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What is the significance of chapter one of 'Great Expectations' in relation to the novel as a whole?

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What is the significance of chapter one of 'Great Expectations' in relation to the novel as a whole? 'Great Expectations' is well known for being a dark atmospheric novel, set in 19th century Victorian England. Dickens opens chapter one by introducing literary devices such as personificaton, emotive imagery, and repetition to his description. Themes of crime and social status are also involved, preparing the reader for the grimness of the novel. During the course of this book, Dickens is repeatedly referring back to various points of the first chapter, stressing the mood and description he is trying to put across. Chapter one is hence the foundation of the novel. Dickens' craft in creating dynamic and convincing characters in his novels is reflected in 'Great Expectations' where he presents a compelling image of the central protagonist. Verbs are employed to a great extent in order to clearly highlight the description of the characters. Pip is portrayed in the first chapter as a 'small bundle of shivers'. This emphasises not only how cold, scared and insignificant he is, but his naivety and lack of confidence are also defined and thus the reader's sympathy is instinctively invoked for this character. Dickens has shown Pip to be judgmental of the convict in the initial chapter, when he narrates, 'When the church came to itself - for he was so sudden and strong that he made it go head over heals before me...' It was Pip's belief that the convict could turn over a church, and by portraying this image, Dickens has further exaggerated Pip's naivety and awe of the convict. Progressing through the novel, Pip's expectations of London and his personal expectations are indicated to be poor. ...read more.


Dickens has been able to indicate how the actions at Satis House have an exaggerated effect on Pip's desire to be uncommon. 'Who let you in?' In Pip's mind, this would emphasise how much he stands out, not being able to fit in with the people at Satis House. By doing this, Dickens has supported the reader's idea of Pip's intense desire to improve in status. Pip's lack of confidence is portrayed when Pip feels he must try to excel himself in correcting his 'labouring' appearance. The picture painted of Pip is of someone thinking that only the outside appearance counts, and with this in consideration, we can see snobbish attitudes arising in Pip. In chapter thirty-nine, the identity of Pip's benefactor is revealed. The convict that Pip first met in the churchyard when he was a child, Magwitch reveals himself as Pip's benefactor. Pip has realised, as Magwitch is a convict, he will not be accepted as a gentleman. Pip thought his benefactor was Miss Havisham, an upper class lady, who got all her money legally in Britain, in which case she would be more of a gentleman. Dickens is portrayed as being very snobbish towards Magwitch. Pip is informed in chapter eighteen of London, a place where there is 'suitable education and maintenance'. Dickens has portrayed how Pip physically moves from the marshes to live in London, whereas he had only been moving psychologically beforehand. This shows his crave for education. Pip departs for London in chapter nineteen after sharing an emotional handshake with Joe. 'You may be sure dear Joe, I will never forget you'. In this sense, Dickens has moulded the character of Pip from innocence through to snobbery and an understanding of genuine love, virtue, goodness, and truth. ...read more.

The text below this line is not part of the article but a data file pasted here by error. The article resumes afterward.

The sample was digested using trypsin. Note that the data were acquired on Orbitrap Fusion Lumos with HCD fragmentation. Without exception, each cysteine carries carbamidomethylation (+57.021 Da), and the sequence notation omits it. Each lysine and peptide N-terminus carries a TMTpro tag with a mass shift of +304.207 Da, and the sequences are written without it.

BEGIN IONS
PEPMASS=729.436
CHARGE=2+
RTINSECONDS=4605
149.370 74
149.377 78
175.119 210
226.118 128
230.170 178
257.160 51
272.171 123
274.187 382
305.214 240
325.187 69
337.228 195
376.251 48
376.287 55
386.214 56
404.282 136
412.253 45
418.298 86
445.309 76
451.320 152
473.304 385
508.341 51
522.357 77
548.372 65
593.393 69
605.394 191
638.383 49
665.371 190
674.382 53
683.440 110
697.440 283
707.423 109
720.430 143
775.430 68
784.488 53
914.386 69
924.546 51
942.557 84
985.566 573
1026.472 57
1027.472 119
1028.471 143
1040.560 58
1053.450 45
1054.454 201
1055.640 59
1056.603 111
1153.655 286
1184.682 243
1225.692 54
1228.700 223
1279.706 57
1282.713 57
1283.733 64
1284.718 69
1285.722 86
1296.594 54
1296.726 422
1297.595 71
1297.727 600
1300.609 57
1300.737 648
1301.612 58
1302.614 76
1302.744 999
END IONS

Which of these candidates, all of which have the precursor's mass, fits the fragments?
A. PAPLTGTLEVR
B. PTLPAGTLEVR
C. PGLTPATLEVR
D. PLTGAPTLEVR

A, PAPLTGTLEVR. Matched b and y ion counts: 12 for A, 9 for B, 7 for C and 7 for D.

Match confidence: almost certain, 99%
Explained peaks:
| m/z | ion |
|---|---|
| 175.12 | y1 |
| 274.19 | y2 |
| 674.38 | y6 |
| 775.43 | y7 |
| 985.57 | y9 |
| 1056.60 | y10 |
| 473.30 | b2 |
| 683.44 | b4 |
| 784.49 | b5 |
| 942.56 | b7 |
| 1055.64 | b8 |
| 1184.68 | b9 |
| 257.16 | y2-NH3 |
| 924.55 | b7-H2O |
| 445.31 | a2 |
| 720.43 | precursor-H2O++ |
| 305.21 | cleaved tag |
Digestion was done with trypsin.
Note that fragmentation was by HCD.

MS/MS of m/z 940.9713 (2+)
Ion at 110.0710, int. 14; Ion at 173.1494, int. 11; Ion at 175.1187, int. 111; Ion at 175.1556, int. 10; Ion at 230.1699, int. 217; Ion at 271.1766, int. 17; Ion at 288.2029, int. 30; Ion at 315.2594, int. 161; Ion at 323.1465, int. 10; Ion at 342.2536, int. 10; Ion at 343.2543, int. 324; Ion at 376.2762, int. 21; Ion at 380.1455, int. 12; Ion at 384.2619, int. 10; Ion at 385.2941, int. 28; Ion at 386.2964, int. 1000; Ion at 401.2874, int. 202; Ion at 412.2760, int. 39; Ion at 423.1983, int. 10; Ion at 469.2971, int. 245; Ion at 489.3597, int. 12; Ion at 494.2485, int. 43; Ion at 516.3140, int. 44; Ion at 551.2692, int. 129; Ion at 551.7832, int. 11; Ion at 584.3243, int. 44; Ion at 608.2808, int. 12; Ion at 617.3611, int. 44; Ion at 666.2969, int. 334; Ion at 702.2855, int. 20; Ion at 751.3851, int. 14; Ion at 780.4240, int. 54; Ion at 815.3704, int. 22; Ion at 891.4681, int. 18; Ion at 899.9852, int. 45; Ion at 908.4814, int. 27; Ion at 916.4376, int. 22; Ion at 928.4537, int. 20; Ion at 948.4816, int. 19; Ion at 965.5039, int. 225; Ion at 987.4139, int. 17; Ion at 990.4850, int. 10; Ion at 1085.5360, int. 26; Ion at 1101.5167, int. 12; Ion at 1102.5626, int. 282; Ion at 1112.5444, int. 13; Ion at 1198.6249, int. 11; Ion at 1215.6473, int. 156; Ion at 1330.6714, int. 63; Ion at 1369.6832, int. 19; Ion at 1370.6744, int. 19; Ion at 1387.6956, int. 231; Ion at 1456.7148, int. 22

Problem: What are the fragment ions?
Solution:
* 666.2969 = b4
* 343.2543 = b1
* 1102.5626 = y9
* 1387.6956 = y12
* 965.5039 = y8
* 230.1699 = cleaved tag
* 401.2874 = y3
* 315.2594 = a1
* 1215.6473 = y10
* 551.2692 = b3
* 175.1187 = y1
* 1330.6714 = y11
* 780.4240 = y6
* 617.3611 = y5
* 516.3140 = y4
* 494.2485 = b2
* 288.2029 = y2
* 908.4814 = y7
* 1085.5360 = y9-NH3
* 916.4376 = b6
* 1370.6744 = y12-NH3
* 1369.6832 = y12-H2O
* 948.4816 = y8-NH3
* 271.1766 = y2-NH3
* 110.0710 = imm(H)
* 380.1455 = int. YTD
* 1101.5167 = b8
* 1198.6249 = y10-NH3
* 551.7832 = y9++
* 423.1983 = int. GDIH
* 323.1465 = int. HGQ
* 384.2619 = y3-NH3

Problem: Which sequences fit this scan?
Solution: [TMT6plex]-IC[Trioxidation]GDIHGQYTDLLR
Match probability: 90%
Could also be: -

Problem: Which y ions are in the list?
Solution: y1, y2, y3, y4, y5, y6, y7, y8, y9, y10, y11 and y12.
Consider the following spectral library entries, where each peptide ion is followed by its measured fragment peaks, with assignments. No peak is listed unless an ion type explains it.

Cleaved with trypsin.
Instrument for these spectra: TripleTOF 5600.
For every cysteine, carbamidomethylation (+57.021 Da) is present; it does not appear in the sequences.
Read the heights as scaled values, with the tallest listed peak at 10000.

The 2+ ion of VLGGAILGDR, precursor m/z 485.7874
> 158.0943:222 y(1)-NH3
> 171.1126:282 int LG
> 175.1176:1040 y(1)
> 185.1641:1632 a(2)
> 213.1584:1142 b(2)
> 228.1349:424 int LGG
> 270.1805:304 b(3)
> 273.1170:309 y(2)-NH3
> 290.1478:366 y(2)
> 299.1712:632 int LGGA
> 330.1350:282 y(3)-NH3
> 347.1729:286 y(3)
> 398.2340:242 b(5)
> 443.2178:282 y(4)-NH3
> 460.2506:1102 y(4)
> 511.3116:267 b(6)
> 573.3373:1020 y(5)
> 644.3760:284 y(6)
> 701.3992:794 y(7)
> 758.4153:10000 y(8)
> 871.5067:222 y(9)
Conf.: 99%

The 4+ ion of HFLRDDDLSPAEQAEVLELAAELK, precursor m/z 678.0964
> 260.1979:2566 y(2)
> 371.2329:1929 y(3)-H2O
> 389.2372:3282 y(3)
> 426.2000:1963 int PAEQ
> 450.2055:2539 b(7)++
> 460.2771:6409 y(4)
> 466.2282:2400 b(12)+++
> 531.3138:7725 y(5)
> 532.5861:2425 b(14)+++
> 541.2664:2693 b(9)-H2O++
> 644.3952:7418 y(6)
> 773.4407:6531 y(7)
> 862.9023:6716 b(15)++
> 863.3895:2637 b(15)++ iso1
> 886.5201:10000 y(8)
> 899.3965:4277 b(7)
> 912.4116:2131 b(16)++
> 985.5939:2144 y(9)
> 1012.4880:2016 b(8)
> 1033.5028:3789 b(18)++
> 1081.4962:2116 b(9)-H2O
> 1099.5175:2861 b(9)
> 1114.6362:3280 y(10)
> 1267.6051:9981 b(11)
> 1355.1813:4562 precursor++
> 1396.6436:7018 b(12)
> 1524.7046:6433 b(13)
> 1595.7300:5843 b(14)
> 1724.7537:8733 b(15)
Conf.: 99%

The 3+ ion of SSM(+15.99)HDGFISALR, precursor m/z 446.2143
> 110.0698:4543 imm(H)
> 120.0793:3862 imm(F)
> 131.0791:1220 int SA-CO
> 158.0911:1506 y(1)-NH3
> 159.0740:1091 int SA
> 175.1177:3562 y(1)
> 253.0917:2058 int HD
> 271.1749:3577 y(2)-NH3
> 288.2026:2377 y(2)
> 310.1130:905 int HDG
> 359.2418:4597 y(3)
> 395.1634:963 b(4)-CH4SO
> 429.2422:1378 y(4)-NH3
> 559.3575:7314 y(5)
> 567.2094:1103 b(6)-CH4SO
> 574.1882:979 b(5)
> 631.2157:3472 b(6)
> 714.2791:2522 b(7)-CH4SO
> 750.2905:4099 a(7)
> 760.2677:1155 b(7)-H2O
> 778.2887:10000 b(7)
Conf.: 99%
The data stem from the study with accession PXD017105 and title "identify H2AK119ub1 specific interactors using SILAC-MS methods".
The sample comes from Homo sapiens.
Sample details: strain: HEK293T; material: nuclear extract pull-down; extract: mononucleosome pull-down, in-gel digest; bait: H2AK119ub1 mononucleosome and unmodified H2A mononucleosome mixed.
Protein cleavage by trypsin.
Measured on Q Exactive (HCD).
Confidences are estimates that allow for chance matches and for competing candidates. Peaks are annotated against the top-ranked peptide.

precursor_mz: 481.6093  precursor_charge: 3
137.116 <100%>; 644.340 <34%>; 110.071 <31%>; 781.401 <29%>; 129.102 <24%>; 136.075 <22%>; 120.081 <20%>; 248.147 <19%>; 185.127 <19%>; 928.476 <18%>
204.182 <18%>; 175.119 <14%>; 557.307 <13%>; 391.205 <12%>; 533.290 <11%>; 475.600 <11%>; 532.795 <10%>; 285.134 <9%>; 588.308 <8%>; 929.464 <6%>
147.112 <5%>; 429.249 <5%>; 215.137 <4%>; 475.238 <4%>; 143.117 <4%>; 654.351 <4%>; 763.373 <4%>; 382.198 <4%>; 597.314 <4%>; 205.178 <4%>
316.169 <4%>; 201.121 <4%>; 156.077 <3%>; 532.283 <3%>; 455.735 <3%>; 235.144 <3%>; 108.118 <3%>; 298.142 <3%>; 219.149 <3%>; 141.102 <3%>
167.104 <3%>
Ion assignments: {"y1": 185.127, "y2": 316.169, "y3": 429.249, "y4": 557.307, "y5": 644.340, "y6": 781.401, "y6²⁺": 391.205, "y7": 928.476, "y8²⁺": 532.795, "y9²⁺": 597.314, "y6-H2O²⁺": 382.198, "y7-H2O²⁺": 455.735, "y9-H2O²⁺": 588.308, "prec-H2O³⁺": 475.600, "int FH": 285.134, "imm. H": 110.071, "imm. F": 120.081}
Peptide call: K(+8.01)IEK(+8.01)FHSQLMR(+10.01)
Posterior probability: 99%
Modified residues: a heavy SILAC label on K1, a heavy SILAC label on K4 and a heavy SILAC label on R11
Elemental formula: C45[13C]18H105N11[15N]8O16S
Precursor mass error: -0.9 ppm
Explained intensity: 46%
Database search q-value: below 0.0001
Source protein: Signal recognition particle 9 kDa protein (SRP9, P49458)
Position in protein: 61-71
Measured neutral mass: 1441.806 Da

When the weather is dark and stormy, trouble is usually brewing, and when Pip goes alone into the mist-shrouded marsh, danger and ambiguity usually awaits. The sense of embarking alone into the unknown becomes a recurrent motif throughout the novel. Dickens' craft has left the settings reflecting Pip's moods and hopes, which profoundly affects his state of thought. These factors are repeatedly highlighted, thus creating a heavy atmosphere. The reader is shown this through Pip's experiences of suffering and torture, both physically and mentally at the hands of his sister. These experiences are reflective of the surroundings being rough, uncultured and amplified by his later experiences at Satis House. It is when Pip makes it clear that his hunger to become a noble and well-educated gentleman would not be established in Rochester, the need for a different, wealthier setting becomes apparent. The gleaming metropolis Pip had wished for in London was non-existent, disappointing him, however, it was not Pip's state of mind that was affected or represented, but the immediate surroundings. Miss Havisham's state of mind and existence is well projected by the bizarreness of her surroundings, in particular the rotting wedding cake on the table on which she wishes her dead body to be placed and her relatives to feast upon her own flesh. The tainted chambers in which she resides equal these insane ideas. 'Are you not afraid of a woman who has not seen the light of day since before you where born?' Through Pip's narration, the reader has an insight into Miss Havisham's 'lair' which is covered in cobwebs and has boarded windows, preventing any natural light entering the chamber. This setting complements the eerie, withdrawn character of Miss Havisham. The vivid set presented by Dickens seems quite stereotypical of how the dwellings of a mentally infirm person may be, adding to the effectiveness of the description of Satis House. ...read more.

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